October 7th is traditionally the feast day of Our Lady of the Rosary. Following are a few comments about the “Hail Mary” prayer repeated throughout the rosary.

On our website we have the words to the “Hail Mary” prayer visually formatted to demonstrate the simple reality that the prayer is Christ-centered. At the center of the prayer is one word: JESUS. But it is introduced with these words: “Blessed is the fruit of thy womb…Jesus”. These words, taken from the Gospel of Luke (Lk 1:42), are the words Elizabeth speaks to Mary immediately after her unborn baby John the Baptist leaps in her womb due to the arrival and Presence of Unborn Jesus (in Mary’s womb).

The entire “Hail Mary” prayer revolves around Unborn Jesus! Yet, the prayer, like the life of Jesus, is expansive and inclusive, that is, it points to all of the other realities and experiences of Jesus during His life on this earth. His birth, childhood, public ministry, Passion and death, resurrection, ascension into Heaven are all naturally drawn into the simple message of this prayer: “Blessed is the fruit of thy womb JESUS!”

The word JESUS, is perhaps subtle in this prayer, subtle like an unborn baby in the early months of pregnancy. But the other words of the prayer are anchored by this one word. Like spokes emanating outward from the hub of a wheel, the words of the “Hail Mary” go outward from their quiet centerpoint, the word, the Person: JESUS.

And this is precisely the way Mary would want it. Her comment many years later at Cana “Do whatever He tells you” (Jn 2:5) is comparable to the famous comment by John the Baptist: “He must increase, but I must decrease” (Jn 3:30). Mary does not compete for our attention; no, she simply loves her child, the fruit of her womb, and offers Him, to you, in His meekness, His vulnerability, not as Eve offered forbidden fruit, but lovingly as the one necessary fruit for your salvation and happiness. You can reach out to her and accept this fruit: her baby JESUS, her savior JESUS.

Adoption: Part of God’s plan
September 21, 2007, 12:10 am
Filed under: Adoption, Religion, Unborn Jesus


Today is the feastday of St. Matthew. St Matthew (Apostle and Evangelist) is the author of the first Gospel. It is in the Gospel of Matthew that we have the most complete account of St. Joseph’s calling to be the adoptive father of Jesus.

Here is a quote from Pope Benedict’s Angelus address on 12/18/2005:

“In these days of Advent, the liturgy invites us to contemplate in a special way the Virgin Mary and St. Joseph, who lived with a unique intensity the time of waiting and preparation for the birth of Jesus. Today, I want to direct our gaze toward the figure of St. Joseph… The one who gives the most importance to the adoptive father of Jesus is the Evangelist Matthew, emphasizing that thanks to him, the Child was legally introduced into the lineage of David fulfilling the Scriptures, in which the Messiah was prophesied as the ‘son of David’.”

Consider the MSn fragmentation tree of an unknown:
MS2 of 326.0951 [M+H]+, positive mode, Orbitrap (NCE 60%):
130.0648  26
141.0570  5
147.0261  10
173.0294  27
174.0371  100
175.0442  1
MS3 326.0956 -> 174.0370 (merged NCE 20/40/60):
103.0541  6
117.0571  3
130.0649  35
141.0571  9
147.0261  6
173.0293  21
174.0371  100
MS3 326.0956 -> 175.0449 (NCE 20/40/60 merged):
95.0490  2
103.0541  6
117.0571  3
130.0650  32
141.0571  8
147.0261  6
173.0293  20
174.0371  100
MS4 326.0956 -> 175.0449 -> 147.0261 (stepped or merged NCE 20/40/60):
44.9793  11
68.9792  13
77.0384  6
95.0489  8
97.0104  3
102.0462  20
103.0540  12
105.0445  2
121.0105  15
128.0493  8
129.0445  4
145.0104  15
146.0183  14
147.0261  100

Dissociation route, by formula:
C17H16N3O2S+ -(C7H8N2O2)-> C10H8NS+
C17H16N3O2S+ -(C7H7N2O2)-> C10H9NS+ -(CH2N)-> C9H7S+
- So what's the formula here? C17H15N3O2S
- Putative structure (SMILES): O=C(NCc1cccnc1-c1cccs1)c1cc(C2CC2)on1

It seems that adoption was part of God’s plan: Here is an excerpt from Unborn Jesus Our Hope:

“From a legal and social point of view, Joseph would be recognized as the father of the baby Jesus. According to the Israelite understanding of marriage in those days, a child conceived during the time of betrothal was a “legitimate” child, and the reputations of both mother and child were thus protected. “Joseph’s adoption of Jesus is effected in the two acts with which the account (Mt 1:24 25) closes, and which are in fact its most essential elements. ‘He took his wife…. And he called his name Jesus.’” (Jean Cardinal Daniélou, The Infancy Narratives) This constitutes a turning point in the life of Unborn Jesus. His earthly father reaches out to Him, figuratively embracing Him with wholehearted acceptance.

The relationship between Joseph and Unborn Jesus becomes very real. Fr. Faber states that Joseph was “part of the scheme of redemption” and “assists God in keeping the mystery of the Incarnation a secret”. (Rev. Frederick W. Faber, C.O., D.D., The Blessed Sacrament) Joseph begins a secret “adoption” process while Jesus is yet an unborn child (“he took his wife” and her unborn child) and then the process is later completed with Joseph’s naming of the child after birth and registering the child in Bethlehem during the census. Jesus needed to be accepted into a family, adopted into a family, and there existed a vacuum until that day when Joseph stepped forward in obedient faith to lovingly accept his son: “Joseph is the one whom God chose to be the ‘overseer of the Lord’s birth’, the one who has the responsibility to look after the Son of God’s ‘ordained’ entry into the world, in accordance with divine dispositions and human laws.” (Pope John Paul II, Apostolic Exhortation Guardian of the Redeemer)